By IWA Publishing

  • Macro–engineering Australia's Lake Eyre with imported seawater

    The macro–engineering project proposal exploits technologies that have the potential to quickly enliven the arid region surrounding Lake Eyre. The plan is focused on biosaline agriculture. The distinctive macro–project components are: Lake Eyre is gradually filled to a higher level by controlling evaporation and by pumping seawater from the nearby ocean using cheap tensioned textile tubes. Most ...


    By Inderscience Publishers

  • Soil management practices for sustainable agro-ecosystems

    A doubling of the global food demand projected for the next 50 years poses a huge challenge for the sustainability of both food production and global and local environments. Today’s agricultural technologies may be increasing productivity to meet world food demand, but they may also be threatening agricultural ecosystems. For the global environment, agricultural systems provide both sources and ...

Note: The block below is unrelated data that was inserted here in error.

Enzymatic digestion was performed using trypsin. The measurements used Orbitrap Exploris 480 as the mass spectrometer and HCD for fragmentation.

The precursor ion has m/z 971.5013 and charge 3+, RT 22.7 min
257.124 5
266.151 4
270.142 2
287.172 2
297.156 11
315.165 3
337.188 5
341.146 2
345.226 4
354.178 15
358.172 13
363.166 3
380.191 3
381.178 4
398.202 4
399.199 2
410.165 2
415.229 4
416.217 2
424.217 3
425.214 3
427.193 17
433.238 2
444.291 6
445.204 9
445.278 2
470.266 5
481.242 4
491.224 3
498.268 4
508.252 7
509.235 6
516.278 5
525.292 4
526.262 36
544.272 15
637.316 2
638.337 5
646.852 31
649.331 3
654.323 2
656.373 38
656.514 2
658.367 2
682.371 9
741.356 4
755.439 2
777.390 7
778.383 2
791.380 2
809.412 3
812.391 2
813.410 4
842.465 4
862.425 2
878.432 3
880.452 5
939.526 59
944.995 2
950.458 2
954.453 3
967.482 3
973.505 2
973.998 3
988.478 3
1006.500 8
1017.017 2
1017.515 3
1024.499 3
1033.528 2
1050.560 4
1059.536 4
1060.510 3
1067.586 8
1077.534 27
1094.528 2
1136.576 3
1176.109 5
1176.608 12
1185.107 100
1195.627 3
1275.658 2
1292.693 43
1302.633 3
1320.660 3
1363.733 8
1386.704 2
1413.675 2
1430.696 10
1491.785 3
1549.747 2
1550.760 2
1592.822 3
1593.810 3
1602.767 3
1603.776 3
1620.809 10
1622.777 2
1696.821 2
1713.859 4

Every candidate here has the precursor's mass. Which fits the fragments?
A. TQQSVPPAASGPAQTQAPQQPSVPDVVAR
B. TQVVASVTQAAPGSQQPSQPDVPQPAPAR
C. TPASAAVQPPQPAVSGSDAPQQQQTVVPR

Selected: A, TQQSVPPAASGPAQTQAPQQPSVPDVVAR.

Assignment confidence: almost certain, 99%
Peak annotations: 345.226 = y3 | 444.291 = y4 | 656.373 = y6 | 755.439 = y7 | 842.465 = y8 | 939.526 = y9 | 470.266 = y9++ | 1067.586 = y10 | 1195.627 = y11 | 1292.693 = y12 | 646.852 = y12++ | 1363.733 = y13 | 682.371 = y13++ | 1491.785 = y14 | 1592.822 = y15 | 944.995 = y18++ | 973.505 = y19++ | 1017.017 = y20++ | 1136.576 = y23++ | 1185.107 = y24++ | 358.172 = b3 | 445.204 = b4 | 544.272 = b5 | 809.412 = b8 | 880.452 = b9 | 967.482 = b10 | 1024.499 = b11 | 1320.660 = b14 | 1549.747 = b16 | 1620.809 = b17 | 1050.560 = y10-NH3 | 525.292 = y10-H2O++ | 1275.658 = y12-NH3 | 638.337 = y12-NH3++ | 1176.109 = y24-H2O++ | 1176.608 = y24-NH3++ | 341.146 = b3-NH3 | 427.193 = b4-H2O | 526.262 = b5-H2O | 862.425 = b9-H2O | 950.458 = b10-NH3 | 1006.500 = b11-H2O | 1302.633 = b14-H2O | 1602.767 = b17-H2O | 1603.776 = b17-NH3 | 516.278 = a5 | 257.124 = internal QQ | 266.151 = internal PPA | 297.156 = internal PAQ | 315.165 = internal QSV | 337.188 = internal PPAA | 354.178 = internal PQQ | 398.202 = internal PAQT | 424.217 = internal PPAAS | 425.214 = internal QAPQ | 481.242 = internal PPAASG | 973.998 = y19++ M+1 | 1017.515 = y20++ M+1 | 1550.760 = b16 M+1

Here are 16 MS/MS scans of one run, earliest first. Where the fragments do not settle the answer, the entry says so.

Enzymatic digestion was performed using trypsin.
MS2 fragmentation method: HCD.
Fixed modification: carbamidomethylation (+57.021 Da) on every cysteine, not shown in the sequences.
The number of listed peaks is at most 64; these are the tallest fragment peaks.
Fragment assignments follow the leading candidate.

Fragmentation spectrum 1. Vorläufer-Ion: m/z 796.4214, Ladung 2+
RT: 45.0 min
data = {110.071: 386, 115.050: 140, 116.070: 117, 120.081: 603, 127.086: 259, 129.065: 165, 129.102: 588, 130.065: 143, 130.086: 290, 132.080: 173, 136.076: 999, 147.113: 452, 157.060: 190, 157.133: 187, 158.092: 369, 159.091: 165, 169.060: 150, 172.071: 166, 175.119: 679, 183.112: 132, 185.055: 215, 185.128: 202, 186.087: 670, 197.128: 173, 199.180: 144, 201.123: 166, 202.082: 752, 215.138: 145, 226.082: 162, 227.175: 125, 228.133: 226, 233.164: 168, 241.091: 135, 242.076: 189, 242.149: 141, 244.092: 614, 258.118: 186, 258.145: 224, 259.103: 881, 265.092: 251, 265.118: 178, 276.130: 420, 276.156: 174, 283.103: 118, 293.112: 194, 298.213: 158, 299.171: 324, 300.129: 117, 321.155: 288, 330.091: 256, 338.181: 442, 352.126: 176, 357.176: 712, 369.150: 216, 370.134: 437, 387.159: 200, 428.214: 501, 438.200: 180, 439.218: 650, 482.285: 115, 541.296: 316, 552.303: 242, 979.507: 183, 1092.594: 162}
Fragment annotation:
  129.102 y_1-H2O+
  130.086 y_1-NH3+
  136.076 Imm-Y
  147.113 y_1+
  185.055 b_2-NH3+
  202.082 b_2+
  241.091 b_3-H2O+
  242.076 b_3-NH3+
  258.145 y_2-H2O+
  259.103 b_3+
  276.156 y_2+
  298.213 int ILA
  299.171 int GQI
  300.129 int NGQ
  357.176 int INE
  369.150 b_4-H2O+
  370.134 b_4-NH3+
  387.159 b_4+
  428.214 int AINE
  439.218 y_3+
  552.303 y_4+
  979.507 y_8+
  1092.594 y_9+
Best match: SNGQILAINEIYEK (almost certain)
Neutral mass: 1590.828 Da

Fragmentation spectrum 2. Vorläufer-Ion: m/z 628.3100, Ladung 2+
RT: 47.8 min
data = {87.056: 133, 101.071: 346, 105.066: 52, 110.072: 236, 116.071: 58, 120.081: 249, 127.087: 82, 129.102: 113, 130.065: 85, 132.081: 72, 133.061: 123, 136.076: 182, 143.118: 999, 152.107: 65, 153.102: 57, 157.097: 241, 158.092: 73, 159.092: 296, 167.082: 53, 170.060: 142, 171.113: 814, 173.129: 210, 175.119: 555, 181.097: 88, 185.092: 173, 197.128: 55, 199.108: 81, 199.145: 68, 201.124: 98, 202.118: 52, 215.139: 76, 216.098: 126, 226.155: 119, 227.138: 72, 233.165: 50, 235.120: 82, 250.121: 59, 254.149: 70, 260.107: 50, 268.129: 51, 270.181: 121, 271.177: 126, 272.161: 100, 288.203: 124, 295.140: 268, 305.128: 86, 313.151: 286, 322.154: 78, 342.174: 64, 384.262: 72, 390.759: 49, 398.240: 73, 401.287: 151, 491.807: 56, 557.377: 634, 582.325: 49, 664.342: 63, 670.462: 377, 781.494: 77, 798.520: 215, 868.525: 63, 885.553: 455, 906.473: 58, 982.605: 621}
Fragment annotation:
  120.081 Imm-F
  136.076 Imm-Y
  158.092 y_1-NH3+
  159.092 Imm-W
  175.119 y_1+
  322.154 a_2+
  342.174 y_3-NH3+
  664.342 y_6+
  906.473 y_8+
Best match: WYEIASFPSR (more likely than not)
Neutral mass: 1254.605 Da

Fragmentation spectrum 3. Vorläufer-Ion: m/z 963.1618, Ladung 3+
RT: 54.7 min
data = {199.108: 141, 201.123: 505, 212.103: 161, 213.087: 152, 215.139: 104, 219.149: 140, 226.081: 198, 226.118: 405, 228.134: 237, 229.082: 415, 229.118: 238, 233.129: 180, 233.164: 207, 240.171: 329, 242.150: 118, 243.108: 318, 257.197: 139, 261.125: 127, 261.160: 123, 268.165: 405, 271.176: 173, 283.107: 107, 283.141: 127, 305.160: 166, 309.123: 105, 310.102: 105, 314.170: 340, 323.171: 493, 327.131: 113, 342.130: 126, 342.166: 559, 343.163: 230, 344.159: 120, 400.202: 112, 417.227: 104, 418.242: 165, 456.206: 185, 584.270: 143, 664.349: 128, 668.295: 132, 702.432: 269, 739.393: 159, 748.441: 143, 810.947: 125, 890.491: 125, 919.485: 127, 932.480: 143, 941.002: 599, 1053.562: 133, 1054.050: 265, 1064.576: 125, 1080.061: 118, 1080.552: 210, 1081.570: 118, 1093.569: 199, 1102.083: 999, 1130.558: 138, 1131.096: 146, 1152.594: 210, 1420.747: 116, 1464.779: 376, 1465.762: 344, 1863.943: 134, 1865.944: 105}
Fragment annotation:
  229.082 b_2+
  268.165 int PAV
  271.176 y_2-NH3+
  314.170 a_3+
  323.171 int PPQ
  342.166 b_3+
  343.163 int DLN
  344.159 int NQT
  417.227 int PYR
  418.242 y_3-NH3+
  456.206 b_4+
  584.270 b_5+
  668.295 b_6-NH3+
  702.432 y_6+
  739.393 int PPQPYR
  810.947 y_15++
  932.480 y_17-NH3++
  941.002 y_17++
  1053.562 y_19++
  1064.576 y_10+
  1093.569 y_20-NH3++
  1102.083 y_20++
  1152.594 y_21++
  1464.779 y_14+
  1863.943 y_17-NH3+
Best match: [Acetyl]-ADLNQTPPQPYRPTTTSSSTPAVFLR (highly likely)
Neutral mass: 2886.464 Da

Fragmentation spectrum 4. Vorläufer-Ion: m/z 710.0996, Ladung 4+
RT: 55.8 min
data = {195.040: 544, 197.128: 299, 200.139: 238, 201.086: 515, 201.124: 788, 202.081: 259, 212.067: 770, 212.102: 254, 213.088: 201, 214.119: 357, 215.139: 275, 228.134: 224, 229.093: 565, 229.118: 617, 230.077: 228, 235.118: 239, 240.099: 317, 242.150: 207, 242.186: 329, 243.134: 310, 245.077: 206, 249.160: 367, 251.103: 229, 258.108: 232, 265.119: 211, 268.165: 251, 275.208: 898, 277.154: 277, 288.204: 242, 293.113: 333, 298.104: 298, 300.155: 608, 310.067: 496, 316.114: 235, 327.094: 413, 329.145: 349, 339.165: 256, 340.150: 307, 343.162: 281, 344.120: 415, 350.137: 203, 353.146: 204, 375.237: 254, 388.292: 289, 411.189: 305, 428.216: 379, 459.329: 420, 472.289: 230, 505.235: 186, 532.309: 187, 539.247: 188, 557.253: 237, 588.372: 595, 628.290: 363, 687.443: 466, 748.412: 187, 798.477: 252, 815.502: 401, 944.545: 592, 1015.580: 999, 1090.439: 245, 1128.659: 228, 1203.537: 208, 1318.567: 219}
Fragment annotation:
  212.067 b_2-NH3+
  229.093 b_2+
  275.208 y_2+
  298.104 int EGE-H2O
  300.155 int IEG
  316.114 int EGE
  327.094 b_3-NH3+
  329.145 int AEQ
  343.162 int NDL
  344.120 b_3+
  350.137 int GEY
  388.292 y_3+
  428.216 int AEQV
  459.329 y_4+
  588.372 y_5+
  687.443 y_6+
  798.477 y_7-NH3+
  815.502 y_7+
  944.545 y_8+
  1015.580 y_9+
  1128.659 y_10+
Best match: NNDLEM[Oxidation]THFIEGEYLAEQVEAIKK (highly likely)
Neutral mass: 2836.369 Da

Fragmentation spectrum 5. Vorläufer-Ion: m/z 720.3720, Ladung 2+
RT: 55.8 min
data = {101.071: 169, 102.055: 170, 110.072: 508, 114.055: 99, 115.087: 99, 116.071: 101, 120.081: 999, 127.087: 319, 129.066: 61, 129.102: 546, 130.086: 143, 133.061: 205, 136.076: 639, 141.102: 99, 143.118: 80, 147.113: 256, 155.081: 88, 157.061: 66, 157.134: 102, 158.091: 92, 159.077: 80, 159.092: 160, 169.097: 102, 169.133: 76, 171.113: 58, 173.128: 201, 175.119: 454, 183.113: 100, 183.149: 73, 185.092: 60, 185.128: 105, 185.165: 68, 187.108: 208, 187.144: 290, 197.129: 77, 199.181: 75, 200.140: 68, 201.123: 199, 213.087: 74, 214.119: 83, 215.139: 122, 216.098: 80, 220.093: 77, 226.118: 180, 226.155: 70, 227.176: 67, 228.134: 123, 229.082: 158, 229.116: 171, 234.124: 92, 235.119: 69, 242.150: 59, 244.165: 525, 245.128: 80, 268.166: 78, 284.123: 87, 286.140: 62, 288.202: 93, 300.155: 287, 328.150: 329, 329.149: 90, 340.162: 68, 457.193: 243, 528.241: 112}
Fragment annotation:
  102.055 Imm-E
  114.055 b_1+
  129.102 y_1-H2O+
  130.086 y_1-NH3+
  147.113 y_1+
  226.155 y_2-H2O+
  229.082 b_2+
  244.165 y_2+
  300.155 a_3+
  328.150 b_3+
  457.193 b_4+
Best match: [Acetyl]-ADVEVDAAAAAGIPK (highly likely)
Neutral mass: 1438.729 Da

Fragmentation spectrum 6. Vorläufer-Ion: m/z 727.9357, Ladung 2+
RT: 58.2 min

By Springer

  • Survival of Mycobacterium tuberculosis and Mycobacterium bovis in human urine

    Tuberculosis is a zoonotic disease that mainly causes respiratory infection. However, it can also infect other organs such as the kidneys and bladder, which can lead to high counts of the organisms in the urine. Introducing urine diversion systems and reuse of the urine in agriculture may introduce new transmission routes for infection, increasing the risk of spread. This study evaluated the ...


    By IWA Publishing

  • Stream closure and water allocation in the Colombian Andes

    In the Andean region water for human activities is commonly extracted from small streams. When water is abundant, equity considerations in water allocation arrangements are not apparent; but when streams approach closure, a closer look at water distribution and use are necessary to diagnose and address allocation concerns. This paper presents a case study in the Colombian Andes where water during ...